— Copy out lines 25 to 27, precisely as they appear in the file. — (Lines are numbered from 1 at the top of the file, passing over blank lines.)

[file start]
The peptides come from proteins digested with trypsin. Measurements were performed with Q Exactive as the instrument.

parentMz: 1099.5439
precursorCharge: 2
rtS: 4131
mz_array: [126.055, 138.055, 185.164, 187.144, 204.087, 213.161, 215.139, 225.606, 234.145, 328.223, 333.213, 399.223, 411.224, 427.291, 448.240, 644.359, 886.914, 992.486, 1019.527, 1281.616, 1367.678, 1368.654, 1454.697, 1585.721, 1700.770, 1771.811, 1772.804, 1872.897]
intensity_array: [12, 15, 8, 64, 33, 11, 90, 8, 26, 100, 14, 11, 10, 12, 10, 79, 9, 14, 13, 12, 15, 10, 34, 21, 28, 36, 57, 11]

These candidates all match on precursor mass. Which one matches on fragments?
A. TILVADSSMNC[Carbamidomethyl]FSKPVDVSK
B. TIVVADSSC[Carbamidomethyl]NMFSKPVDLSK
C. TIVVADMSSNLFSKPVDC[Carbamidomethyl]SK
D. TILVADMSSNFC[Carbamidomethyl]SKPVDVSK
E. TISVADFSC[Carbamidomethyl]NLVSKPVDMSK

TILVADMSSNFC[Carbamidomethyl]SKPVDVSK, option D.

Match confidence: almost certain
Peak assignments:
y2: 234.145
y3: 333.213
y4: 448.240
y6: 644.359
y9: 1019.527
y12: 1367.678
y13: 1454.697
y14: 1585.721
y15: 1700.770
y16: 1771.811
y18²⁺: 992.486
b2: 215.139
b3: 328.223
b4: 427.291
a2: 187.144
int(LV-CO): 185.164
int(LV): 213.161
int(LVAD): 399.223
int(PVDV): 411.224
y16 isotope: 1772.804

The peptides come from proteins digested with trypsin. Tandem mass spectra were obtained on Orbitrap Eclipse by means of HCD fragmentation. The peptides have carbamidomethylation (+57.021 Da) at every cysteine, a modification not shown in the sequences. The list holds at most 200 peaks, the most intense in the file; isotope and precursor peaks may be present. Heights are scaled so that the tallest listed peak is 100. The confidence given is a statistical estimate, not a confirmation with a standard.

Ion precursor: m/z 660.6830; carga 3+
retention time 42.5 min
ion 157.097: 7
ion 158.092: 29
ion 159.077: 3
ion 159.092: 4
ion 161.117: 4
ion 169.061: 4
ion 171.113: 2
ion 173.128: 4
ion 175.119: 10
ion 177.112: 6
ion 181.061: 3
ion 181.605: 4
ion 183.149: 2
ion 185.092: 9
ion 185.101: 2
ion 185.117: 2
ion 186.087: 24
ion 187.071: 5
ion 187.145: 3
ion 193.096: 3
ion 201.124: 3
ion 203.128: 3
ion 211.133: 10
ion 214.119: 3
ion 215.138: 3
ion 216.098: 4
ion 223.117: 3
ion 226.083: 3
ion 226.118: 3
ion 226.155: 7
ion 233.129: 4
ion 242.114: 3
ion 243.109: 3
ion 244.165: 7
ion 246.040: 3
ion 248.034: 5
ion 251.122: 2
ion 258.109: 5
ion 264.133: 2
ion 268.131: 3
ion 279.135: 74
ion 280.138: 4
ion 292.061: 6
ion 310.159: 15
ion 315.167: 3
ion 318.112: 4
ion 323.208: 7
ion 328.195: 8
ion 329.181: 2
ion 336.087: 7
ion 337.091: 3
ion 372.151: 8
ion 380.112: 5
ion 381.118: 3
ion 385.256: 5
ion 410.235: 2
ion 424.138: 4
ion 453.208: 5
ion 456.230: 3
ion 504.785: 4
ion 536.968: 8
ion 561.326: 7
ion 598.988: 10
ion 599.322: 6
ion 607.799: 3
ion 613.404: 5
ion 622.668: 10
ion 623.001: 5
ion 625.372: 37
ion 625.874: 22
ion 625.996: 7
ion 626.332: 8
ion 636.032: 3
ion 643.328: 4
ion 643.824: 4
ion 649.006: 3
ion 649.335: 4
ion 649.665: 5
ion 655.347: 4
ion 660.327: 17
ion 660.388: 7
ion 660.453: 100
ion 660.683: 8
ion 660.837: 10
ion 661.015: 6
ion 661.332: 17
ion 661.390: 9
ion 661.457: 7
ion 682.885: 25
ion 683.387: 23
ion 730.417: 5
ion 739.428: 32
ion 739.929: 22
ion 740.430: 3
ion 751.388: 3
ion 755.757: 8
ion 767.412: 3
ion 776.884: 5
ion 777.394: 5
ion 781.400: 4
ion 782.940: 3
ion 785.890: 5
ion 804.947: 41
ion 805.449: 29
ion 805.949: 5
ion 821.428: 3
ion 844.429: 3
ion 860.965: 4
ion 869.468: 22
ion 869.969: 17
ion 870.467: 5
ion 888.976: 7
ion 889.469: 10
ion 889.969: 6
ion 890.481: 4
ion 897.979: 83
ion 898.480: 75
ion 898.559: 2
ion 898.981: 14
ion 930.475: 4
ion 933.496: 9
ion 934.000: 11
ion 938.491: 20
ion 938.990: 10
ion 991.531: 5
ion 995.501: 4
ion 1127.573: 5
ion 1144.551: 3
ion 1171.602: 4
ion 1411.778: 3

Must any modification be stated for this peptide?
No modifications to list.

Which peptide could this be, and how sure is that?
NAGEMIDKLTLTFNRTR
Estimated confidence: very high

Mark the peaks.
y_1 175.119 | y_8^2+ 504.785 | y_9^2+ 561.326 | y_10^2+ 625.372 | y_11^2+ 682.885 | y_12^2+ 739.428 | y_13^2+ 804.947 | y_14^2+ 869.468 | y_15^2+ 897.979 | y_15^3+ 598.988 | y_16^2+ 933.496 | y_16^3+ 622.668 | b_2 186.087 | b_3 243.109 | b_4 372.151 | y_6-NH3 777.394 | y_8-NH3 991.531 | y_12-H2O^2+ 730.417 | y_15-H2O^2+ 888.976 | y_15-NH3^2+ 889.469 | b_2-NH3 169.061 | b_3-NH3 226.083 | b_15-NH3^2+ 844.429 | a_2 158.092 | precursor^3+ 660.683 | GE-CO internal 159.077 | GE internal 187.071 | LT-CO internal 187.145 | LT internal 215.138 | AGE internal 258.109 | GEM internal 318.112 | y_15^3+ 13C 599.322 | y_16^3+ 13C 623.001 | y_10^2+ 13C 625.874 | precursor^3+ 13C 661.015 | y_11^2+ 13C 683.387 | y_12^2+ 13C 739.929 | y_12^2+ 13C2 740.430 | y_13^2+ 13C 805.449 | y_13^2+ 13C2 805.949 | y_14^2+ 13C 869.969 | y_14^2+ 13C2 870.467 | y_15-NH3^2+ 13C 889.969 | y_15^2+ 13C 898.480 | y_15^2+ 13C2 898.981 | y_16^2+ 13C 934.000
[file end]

y16: 1771.811
y18²⁺: 992.486
b2: 215.139